The circuit court determined that Appellee reached her “breaking point” when Hutcheson assigned her to work in a “storage closet.” The court emphasized that Hutcheson disseminated Appellee's personal medical information, and it concluded that Hutcheson's apology for mistakenly sending the e-mail to Ricky Meyers was “insufficient” to refute the existence of a hostile work environment.
We believe the circuit court erred by concluding that the Commission's decision was not supported by substantial evidence. The Commission's decision clearly addressed the items cited by the circuit court; however, the Commission obviously found the testimony of Hutcheson more persuasive and credible. For instance, Hutcheson acknowledged that it was a “grave error” to send an e-mail asking all of the employees to contribute to a PAC. Hutcheson also explained that she properly sent Appellee's evaluation to members of the Executive Board and Personnel Committee; however, Hutcheson acknowledged the evaluation had been “erroneously attached to an e-mail to Ricky Meyers.” When Hutcheson realized the e-mail was sent to Meyers, she apologized to Appellee for the error. Finally, Hutcheson stated that Appellee had been successful as the training specialist for the Taylor County area for “many years” and that Appellee had a high number of job placements in Taylor County. Further, Hutcheson asserted that the high unemployment numbers for Taylor County warranted setting up a satellite office there, to make it easier for unemployed laborers to have contact with the KFWP specialist.
The parties presented conflicting testimony, and the Commission was vested with discretion to pick and choose what evidence to believe. Caudill v. Maloney's Discount Stores, 560 S.W.2d 15, 16 (Ky.1977). Although the circuit court obviously disagreed with the Commission's findings, the Commission's factual determinations were supported by substantial evidence. “The fact that a reviewing court may not have come to the same conclusion regarding the same findings of fact does not warrant substitution of a court's discretion for that of an administrative agency.” Kentucky Unemployment Ins. Com'n v. Landmark Community Newspapers of Kentucky, Inc., 91 S.W.3d 575, 581–82 (Ky.2002).
Although there was evidence to support Appellee's claims, the evidence in her favor was not “so compelling that no reasonable person could have failed to be persuaded by it.” McManus v. Ky. Ret. Sys., 124 S.W.3d 454, 458 (Ky.App.2003). We conclude the court improperly usurped the Commission's role as fact-finder and re-weighed the evidence in order to reach a decision favorable to Appellee. After careful review, we must reverse the circuit court because it impermissibly substituted its judgment for that of the Commission.
Since Appellee voluntarily quit her employment, she was disqualified from receiving benefits if she quit “without good cause attributable to the employment.” KRS 341.370(1)(c). The Kentucky Supreme Court has stated, “Good cause for voluntarily quitting work exists only when the worker is faced with circumstances so compelling as to leave no reasonable alternative but loss of employment.” Kentucky Unemployment Ins. Comm'n v. Murphy, 539 S.W.2d 293, 294 (Ky.1976).
Appellee claimed that a combination of several different events (the PAC e-mail, the performance evaluation, the Career Center office) made her feel harassed and humiliated, compelling her to resign. On the other hand, evidence submitted by the employer showed that the circumstances were not necessarily as compelling as Appellee asserted. For instance, Hutcheson offered a reasonable explanation for establishing the satellite office at the Career Center two mornings per week, and she opined that Appellee was not treated differently than her co-workers. Hutcheson also explained that, as executive director, she was obligated to file an incident report with the Department of Labor regarding the funding for the Cox Interior contracts.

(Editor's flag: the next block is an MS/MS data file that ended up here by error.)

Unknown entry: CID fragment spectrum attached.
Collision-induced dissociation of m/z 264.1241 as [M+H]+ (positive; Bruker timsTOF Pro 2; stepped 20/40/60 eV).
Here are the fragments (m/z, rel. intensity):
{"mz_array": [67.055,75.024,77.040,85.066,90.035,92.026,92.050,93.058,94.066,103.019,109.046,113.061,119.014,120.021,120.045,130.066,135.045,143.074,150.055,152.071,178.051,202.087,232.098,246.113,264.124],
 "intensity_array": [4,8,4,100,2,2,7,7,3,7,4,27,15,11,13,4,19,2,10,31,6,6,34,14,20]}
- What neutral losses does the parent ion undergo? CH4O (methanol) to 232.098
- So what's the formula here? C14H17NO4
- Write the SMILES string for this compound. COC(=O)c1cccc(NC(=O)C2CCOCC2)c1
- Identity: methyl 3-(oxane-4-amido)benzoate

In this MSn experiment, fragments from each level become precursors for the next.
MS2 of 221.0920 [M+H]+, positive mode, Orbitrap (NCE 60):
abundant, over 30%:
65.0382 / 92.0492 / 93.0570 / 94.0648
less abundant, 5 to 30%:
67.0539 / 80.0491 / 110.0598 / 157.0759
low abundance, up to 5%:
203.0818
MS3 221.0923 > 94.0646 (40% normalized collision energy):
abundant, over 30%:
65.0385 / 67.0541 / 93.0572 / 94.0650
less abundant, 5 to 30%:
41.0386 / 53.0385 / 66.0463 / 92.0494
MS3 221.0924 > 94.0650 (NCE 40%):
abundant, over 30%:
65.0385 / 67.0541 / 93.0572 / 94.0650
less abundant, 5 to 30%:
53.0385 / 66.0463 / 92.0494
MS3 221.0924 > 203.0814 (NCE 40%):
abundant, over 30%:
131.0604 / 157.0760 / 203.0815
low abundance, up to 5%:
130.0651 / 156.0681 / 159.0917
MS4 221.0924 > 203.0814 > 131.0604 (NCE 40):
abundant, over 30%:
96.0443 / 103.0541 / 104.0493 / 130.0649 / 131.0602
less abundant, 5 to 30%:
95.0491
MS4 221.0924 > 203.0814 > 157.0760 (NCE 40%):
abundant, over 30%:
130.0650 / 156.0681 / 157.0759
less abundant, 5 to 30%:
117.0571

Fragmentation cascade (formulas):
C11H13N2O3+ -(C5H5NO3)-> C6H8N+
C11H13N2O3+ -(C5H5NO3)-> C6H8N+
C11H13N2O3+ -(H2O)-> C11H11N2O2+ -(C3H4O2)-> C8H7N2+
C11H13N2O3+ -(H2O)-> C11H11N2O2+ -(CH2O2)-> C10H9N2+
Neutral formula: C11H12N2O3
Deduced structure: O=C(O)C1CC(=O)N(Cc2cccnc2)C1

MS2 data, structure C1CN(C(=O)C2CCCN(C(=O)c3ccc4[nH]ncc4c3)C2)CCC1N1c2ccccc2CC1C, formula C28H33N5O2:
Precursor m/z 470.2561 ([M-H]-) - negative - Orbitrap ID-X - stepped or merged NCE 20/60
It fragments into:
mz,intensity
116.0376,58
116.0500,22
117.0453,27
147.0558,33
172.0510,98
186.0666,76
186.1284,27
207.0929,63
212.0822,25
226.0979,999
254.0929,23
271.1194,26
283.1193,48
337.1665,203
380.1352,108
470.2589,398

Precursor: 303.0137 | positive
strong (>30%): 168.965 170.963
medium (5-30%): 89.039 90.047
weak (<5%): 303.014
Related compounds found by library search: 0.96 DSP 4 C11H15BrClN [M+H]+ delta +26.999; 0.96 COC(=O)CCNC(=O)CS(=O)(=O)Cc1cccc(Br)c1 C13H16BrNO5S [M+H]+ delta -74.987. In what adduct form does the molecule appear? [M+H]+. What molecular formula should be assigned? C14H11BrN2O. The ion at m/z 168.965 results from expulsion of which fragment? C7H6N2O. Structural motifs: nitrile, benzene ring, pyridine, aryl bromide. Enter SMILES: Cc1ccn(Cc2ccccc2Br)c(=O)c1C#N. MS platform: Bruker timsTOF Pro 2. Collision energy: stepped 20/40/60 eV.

Establishing good cause involves an objective assessment of whether a reasonable person would conclude the work conditions compelled a belief that no reasonable alternative existed to quitting the employment. Brownlee, 287 S.W.3d at 665. In this case, we are not persuaded that a reasonable person would conclude that the circumstances compelled Appellee to believe she had no alternative other than resigning. After careful review, we agree with the Commission's conclusion, which stated in relevant part:
The competent evidence of record does not establish that claimant was subjected to a hostile working environment or that the working conditions were so onerous or burdensome as to render the job unsuitable; nor does it establish that the employer was so unreasonable as to make the job unsuitable.
The Commission correctly determined that Appellee was not entitled to benefits, and the circuit court's decision reversing the Commission was erroneous.
For the reasons stated herein, we reverse the judgment of the Warren Circuit Court.
caperton, judge, CONCURs.
COMBS, JUDGE, CONCURS AND FILES SEPARATE OPINION.
COMBS, JUDGE, CONCURRING: The “substantial evidence” standard in administrative cases is often troubling to me, and it is disturbing in this case. “Some evidence” does not necessarily equate with “substantial evidence.” I am persuaded that the trial court did its best to weigh those two standards in determining that only some – and not substantial – evidence existed to support the Commission's decision.
This case involves a very close call. While I defer to the majority opinion, I do so with reservation, noting that the trial court did not commit an egregious error but rather made a sound and good-faith effort to assess the evidence. Appellate review of administrative decisions must be meaningful, and the trial court did conduct a conscientious review. Therefore, while I agree to a reversal in this case, I do so reluctantly.
Response sent, thank you
Docket No: NO. 2012–CA–000913–MR
Decided: June 07, 2013
Court: Court of Appeals of Kentucky.